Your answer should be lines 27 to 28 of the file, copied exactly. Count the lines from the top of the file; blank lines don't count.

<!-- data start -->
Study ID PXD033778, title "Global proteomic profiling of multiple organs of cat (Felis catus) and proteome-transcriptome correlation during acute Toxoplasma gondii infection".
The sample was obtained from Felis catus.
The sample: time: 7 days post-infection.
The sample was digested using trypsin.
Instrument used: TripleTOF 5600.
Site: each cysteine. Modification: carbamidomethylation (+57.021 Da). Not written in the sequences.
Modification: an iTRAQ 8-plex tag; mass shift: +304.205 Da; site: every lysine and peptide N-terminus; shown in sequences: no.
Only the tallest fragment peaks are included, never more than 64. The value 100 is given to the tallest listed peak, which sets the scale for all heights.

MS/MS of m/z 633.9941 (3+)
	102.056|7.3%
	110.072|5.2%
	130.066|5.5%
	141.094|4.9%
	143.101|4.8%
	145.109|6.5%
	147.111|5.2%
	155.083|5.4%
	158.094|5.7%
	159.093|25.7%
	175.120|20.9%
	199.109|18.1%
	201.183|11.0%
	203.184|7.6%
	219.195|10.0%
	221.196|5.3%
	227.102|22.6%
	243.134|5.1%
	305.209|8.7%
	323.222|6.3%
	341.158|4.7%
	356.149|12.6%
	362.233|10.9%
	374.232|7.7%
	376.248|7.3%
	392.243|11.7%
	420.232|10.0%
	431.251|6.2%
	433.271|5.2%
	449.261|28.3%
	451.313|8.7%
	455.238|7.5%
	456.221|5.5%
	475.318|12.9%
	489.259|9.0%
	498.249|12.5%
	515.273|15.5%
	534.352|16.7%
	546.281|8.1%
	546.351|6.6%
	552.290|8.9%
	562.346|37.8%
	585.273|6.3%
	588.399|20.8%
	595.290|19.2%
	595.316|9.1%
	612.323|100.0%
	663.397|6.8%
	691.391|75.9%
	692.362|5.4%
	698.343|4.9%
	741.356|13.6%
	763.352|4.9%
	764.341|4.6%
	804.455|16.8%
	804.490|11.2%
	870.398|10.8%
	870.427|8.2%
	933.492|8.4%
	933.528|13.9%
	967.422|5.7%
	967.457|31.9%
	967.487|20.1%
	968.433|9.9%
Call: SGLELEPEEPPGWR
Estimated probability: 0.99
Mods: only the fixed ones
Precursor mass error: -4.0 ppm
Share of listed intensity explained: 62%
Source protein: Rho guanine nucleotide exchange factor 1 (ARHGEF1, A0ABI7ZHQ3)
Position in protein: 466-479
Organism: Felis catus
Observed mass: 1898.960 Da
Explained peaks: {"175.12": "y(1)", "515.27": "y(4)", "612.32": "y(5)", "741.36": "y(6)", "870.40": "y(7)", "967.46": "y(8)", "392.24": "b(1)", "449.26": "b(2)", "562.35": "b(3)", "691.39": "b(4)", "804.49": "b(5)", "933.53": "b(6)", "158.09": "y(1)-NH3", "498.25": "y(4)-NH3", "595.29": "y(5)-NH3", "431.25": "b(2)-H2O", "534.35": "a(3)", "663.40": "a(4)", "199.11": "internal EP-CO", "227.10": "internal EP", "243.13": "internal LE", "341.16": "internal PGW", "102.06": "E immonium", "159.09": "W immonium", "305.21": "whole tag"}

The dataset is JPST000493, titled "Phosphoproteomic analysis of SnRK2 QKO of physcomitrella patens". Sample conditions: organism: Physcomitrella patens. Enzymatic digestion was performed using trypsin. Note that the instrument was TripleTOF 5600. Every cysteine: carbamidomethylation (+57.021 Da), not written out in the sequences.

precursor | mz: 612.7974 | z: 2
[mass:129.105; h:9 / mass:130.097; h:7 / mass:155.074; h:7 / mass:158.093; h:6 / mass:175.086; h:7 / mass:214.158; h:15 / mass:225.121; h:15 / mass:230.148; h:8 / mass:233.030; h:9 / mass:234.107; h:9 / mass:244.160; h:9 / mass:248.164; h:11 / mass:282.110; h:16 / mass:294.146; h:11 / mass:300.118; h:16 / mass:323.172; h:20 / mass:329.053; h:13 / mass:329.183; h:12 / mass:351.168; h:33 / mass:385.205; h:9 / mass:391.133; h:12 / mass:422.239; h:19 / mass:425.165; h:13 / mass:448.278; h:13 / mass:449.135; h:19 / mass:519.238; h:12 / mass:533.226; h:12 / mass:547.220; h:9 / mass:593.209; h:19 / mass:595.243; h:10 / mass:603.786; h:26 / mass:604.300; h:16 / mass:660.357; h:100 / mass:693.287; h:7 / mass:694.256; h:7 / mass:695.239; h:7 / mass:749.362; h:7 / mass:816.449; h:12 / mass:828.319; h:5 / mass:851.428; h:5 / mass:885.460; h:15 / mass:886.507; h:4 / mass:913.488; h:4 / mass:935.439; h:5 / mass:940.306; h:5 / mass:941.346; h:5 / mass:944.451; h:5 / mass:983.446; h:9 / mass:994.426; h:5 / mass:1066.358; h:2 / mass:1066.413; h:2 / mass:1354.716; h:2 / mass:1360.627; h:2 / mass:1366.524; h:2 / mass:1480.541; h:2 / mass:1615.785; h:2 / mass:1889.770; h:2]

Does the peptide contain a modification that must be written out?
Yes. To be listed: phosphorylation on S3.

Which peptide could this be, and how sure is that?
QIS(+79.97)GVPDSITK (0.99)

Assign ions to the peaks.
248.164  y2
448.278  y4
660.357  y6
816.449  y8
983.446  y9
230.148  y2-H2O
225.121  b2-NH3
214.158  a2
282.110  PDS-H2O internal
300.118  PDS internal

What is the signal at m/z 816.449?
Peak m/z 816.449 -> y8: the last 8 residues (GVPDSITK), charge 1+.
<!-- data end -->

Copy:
	243.134|5.1%
	305.209|8.7%